No incompatibility with EU law

Be thatas it may, the 13% competition law fine cap seems to be rather unique in the EU. And while not anymore corresponding to the standard 10% fine cap, the new rule is not incompatible with EU law. Article 15 (as well as Recital 49) of the ECN+ Directive (Directive 1/2019/EU) states that “Member States shall ensure that the maximum amount of the fine that national competition authorities may impose on each undertaking or association of undertakings participating in an infringement of Article 101 or 102 TFEU is not less than 10 % of the total worldwide turnover of the undertaking or association of undertakings in the business year preceding the decision”. The 10% limit was therefore not an absolute maximum but an expected minimum of the maximum.


What impact the amendment will have in practice is to be seen. Some tentative comments can, however, be made already at this stage.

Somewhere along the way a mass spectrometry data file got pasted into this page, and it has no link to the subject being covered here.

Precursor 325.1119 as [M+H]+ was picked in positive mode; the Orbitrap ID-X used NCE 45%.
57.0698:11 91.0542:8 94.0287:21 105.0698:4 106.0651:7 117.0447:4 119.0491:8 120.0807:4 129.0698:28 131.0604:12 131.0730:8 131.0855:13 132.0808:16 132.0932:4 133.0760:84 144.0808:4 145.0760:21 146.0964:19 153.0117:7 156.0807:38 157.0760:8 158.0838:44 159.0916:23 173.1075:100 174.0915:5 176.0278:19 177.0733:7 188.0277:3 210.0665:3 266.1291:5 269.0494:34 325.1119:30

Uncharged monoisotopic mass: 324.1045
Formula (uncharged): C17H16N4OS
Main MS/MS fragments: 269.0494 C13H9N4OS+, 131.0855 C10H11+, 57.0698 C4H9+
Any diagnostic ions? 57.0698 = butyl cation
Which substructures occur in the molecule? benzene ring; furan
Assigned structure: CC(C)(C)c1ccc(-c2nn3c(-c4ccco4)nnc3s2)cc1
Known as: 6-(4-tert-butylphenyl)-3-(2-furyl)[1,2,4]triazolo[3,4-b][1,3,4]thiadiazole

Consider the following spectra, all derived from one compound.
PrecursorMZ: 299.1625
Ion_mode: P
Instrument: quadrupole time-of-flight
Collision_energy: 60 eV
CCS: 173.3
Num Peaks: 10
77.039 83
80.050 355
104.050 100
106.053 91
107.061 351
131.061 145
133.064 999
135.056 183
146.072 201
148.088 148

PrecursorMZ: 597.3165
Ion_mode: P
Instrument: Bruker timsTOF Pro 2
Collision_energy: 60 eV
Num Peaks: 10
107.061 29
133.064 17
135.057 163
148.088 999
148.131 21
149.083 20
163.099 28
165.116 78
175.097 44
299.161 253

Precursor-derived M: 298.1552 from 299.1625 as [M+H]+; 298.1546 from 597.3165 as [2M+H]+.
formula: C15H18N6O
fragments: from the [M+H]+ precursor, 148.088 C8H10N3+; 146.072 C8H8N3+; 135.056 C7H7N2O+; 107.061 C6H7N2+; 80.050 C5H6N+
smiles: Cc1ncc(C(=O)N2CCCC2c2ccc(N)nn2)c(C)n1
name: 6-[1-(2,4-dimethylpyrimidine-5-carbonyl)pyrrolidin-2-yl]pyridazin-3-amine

First, given the structure of the HCA and the competences of the GVH, the 13% cap will be applicable under the HCA for all kinds of infringements, ranging from antitrust matters, through merger control related issues (gun jumping) to B2B and B2C unfair commercial practices (price gauging, greenwashing, influencer marketing etc).

Second, while the amendment will enter into force on 1 September 2023, the Act remains completely silent on the specifics of this temporal scope rule. Whereas this is certainly not elegant, it remains to be true that, under one of the most fundamental constitutional law principles, an increased (thus: a new) sanction cannot apply to any infringements committed prior to its entry into force (nulla poena sine lege). Hence it would appear to be fair to assume that the increased cap can only be applicable to conduct committed after 1 September 2023.

Third, it has recently been made clear by the Hungarian legislature (with active support from the GVH) that the maximum amount of the fine under the HCA is truly just a cap and in no way a basis for the fine calculation.  It is perhaps also a unique feature that the “cap function” has been explicitly codified with a view to avoid a different judicial interpretation  (thus, the 0% and 13% of last year’s turnover are not two benchmarks which the GVH and courts should take into consideration when assessing the fine in light of the gravity of the infringement). Hungary clearly does not want to join jurisdictions which draw inspiration from the BGH’s Grauzement (BGH, 26.02.2013, NZKart 2013, KRB 20/12) jurisprudence.